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Scottish Traditions

The World of Work


Scots words and phrases used in the context of work can make a really interesting study. Names for materials, for specialist equipment and for the people who use them vary from region to region.

The most ordinary of terms in the world of work can prove fascinating. An orraman is a 'Jack of all trades' or jobber and you might have come across an orra billie, orra laddie, orra lassie or orra loon. In the Elgin Courant of 6th November 1953 there is an explanation of the role of a tractor orra-man:

A tractorman is expected to drive and to maintain his machine — or at least to keep it clean and serviced. A tractor orra-man . . . is only expected to drive the tractor and can be called upon to do orra work as the rest of his job.

Do you remember hearing your teacher reading out a class register and did you ever think about what some of the names might mean? The class list might have included Dempsters, Cordiners, Lorimers, Baxters and Websters. A dempster was a judge, a cordiner was a shoemaker and a lorimer made metal parts to the horse's harness.

The specialist equipment used by different trades is interesting too. You might overhear a jiner ask his colleague to pass him a haimmer and a risp or you might use these words yourself. Other names for tools might be less familiar. In shoemaking, there are specialist tools such as the yickie-yawkie which was wooden and used to polish the soles of shoes. A priest and devil was a shoemaker's last. This was used in Ulster Scots as well as in Perthshire. You will know that a tacket was a small nail, especially a hob nail, used in tackety boots. The Dictionary of the Scots Language (DSL) lets us know how popular these nails were in 1884 in Aberdeen. According to D. Grant in his work Chronicles of Kecklton (1883):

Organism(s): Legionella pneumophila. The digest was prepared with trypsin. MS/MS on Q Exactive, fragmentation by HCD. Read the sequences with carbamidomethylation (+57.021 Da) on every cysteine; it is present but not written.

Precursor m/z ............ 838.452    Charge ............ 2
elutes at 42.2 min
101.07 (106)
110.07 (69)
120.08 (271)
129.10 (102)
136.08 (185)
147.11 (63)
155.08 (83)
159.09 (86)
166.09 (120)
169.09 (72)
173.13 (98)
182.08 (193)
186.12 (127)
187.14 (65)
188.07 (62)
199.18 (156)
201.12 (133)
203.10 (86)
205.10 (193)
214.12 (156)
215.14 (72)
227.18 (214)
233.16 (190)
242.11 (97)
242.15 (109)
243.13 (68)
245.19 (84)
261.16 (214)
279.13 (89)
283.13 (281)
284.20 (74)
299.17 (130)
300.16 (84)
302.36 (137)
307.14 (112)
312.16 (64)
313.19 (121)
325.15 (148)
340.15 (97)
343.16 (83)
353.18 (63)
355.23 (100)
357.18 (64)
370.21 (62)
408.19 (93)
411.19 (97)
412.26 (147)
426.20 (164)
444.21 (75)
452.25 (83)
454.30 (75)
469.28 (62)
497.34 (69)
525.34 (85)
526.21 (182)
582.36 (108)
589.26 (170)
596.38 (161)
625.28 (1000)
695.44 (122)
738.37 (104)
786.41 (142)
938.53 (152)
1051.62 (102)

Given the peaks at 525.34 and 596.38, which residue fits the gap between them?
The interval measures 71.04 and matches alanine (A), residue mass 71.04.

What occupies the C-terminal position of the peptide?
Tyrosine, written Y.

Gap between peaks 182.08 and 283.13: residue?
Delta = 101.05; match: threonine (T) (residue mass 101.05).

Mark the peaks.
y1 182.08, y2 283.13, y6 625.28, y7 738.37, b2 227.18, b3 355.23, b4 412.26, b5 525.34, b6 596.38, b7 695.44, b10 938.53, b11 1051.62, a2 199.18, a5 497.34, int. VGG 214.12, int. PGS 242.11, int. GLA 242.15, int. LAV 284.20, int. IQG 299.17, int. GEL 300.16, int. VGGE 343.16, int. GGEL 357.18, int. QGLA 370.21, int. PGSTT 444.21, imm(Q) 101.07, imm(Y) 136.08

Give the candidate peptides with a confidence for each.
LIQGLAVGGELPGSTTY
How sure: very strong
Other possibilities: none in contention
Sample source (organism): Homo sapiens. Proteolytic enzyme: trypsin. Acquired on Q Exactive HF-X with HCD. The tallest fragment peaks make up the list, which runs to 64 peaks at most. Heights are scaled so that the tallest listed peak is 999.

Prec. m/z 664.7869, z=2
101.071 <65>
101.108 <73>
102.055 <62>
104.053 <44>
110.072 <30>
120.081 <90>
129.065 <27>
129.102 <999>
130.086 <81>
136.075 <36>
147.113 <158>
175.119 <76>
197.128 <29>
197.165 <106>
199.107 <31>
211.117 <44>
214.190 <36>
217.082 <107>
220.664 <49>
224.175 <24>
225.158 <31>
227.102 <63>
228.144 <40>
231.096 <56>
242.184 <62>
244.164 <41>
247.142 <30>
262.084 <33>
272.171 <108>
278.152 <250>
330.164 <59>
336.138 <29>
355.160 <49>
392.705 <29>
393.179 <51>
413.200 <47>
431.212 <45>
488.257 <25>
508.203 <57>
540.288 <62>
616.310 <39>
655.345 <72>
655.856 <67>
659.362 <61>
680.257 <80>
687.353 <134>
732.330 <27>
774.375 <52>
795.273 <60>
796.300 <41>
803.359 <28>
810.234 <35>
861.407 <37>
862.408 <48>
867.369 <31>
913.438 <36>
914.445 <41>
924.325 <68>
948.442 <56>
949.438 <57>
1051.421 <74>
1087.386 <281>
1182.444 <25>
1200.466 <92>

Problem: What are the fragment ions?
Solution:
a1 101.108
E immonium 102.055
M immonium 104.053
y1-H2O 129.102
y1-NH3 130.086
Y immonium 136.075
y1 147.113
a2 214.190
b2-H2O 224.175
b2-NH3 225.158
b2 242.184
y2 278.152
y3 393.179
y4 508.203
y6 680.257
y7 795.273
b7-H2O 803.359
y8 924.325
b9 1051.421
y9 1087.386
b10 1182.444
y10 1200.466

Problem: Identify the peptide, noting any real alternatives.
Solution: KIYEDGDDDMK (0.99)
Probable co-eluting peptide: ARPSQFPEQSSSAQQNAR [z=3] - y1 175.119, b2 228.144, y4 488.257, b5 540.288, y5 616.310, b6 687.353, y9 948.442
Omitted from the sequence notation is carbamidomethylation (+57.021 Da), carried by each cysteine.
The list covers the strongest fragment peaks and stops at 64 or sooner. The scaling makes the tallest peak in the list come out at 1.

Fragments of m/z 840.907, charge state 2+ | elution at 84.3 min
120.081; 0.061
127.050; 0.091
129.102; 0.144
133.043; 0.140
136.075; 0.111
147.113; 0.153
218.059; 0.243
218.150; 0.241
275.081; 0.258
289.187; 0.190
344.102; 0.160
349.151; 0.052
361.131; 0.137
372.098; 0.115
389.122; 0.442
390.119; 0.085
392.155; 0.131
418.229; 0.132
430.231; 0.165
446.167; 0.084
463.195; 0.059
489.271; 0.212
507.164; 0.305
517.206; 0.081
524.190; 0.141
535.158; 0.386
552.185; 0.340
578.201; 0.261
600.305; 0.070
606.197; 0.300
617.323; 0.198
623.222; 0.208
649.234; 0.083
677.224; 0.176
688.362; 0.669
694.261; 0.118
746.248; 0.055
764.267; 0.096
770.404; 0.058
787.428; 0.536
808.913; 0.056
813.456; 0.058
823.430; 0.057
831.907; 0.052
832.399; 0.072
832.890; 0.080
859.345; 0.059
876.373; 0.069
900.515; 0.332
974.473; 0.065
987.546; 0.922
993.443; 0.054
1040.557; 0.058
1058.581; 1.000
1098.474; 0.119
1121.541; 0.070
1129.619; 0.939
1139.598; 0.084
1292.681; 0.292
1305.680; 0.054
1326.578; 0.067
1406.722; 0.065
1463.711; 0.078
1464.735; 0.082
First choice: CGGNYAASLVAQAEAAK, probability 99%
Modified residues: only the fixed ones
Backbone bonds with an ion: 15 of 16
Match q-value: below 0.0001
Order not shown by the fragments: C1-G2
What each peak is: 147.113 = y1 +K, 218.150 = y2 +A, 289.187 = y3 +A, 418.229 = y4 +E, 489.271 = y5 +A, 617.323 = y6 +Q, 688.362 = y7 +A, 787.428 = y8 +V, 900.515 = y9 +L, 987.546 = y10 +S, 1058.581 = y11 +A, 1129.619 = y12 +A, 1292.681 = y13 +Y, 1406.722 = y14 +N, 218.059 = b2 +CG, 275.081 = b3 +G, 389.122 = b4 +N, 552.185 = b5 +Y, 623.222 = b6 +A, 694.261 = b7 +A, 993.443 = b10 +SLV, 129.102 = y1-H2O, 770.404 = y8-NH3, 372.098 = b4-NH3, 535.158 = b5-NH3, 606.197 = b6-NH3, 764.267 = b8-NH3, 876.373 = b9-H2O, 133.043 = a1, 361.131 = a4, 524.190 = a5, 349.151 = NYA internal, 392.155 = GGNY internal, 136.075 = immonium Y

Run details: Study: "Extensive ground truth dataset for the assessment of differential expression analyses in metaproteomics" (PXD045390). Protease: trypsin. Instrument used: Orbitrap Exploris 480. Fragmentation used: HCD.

The tackit mackers, workin' nicht an' day, can barely supply the deman' for tackits.

Some traditional skills and the words associated with these can be lost as the industry changes. A shuttler was a boy who filled carriages and bobbins in a lace factory. Now only one lace factory in Newmilns remains of the many lace making firms that the Irvine valley was once famous for. The 1795 Statistical Account for Aberdeen indicates that change is happening:

Since the introduction of loom-stockings, the knitting or netting of stockings with wires, has been in the decline.

However, the word wires is still used today to refer to knitting needles. The word cleek was used all over to mean a kind of crochet hook which was used in the making of gloves and rugs. In the Banff area, a quotation from R. Sim shows how the use of word was extended to a particular type of clothes:

It [a crochet hook] is only a showy improvement on the primitive and simple brass instrument with which herd boys and girls and other youngsters in former days to manufacture the comfortable piece of dress which they called very appropriately "Cleeky mittans".

Even familiar words can have a particular application to work. The Scots word handsel often means 'gift' but in business it can mean the first instalment or payment for a job. Most people look forward to the end of the working day but the start is important too. The expression yokin time has a general sense of commencement of a spell of work and you can look at examples in the DSL which illustrate that the term is used in all sorts of industries including mining, not just rural ones. The end of a shift of work might generally be referred to as lousin time. The DSL has an interesting entry from 1897 in Kirkcudbright describing the term the prentice lowsan. This marks the end of the apprenticeship and would involve a celebration with a feast such as a 'high tea' and a little whisky. When an apprentice blacksmith finished his apprenticeship, his companions and friends sometimes gave a ball to him, called the 'lousin ball'. We would love to hear more about this tradition or of other similar traditions.

The Scots Thesaurus (Edinburgh: Polygon 1999) has a section entitled Trades, Building(s) and Architecture. You might also want to consult A Dictionary of Scottish Building (1996) which was the result of collaboration with the Scottish Civic Trust, the Royal Incorporation of Architects in Scotland and Historic Scotland. Some of our editors worked with Glen L. Pride to produce a new and enlarged edition of his earlier Glossary of Scottish Building, using their lexicographical expertise and information.

Studying Scots words and phrases connected with the world of work can give us insight into how the work was tackled and attitudes to work as well as the etymologies and senses of the words themselves.